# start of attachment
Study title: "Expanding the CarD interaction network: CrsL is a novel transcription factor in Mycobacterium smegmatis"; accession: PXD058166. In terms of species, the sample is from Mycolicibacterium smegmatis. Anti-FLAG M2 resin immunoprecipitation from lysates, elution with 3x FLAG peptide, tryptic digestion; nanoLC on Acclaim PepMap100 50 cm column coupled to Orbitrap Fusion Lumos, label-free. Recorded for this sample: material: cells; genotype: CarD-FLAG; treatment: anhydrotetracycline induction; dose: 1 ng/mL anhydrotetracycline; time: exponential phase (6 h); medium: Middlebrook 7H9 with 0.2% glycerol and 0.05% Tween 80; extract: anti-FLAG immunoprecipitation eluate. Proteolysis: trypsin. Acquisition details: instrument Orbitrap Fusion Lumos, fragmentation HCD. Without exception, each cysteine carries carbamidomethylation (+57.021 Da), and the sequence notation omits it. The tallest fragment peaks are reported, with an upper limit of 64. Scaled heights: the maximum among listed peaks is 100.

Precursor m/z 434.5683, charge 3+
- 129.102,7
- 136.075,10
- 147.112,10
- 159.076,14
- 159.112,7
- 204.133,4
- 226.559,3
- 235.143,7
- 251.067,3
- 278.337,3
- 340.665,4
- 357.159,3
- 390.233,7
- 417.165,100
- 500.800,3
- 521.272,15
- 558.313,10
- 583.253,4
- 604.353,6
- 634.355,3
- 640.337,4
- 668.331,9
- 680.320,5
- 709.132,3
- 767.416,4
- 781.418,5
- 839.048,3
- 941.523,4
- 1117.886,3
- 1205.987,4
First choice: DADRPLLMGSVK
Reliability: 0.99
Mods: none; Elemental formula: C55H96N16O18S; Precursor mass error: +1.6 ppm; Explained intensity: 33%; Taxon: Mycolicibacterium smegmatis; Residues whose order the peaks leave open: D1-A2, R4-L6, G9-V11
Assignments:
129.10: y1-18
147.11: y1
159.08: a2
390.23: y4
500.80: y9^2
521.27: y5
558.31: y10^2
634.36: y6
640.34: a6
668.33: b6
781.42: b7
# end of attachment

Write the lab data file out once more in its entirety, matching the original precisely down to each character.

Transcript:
Study title: "Expanding the CarD interaction network: CrsL is a novel transcription factor in Mycobacterium smegmatis"; accession: PXD058166. In terms of species, the sample is from Mycolicibacterium smegmatis. Anti-FLAG M2 resin immunoprecipitation from lysates, elution with 3x FLAG peptide, tryptic digestion; nanoLC on Acclaim PepMap100 50 cm column coupled to Orbitrap Fusion Lumos, label-free. Recorded for this sample: material: cells; genotype: CarD-FLAG; treatment: anhydrotetracycline induction; dose: 1 ng/mL anhydrotetracycline; time: exponential phase (6 h); medium: Middlebrook 7H9 with 0.2% glycerol and 0.05% Tween 80; extract: anti-FLAG immunoprecipitation eluate. Proteolysis: trypsin. Acquisition details: instrument Orbitrap Fusion Lumos, fragmentation HCD. Without exception, each cysteine carries carbamidomethylation (+57.021 Da), and the sequence notation omits it. The tallest fragment peaks are reported, with an upper limit of 64. Scaled heights: the maximum among listed peaks is 100.

Precursor m/z 434.5683, charge 3+
- 129.102,7
- 136.075,10
- 147.112,10
- 159.076,14
- 159.112,7
- 204.133,4
- 226.559,3
- 235.143,7
- 251.067,3
- 278.337,3
- 340.665,4
- 357.159,3
- 390.233,7
- 417.165,100
- 500.800,3
- 521.272,15
- 558.313,10
- 583.253,4
- 604.353,6
- 634.355,3
- 640.337,4
- 668.331,9
- 680.320,5
- 709.132,3
- 767.416,4
- 781.418,5
- 839.048,3
- 941.523,4
- 1117.886,3
- 1205.987,4
First choice: DADRPLLMGSVK
Reliability: 0.99
Mods: none; Elemental formula: C55H96N16O18S; Precursor mass error: +1.6 ppm; Explained intensity: 33%; Taxon: Mycolicibacterium smegmatis; Residues whose order the peaks leave open: D1-A2, R4-L6, G9-V11
Assignments:
129.10: y1-18
147.11: y1
159.08: a2
390.23: y4
500.80: y9^2
521.27: y5
558.31: y10^2
634.36: y6
640.34: a6
668.33: b6
781.42: b7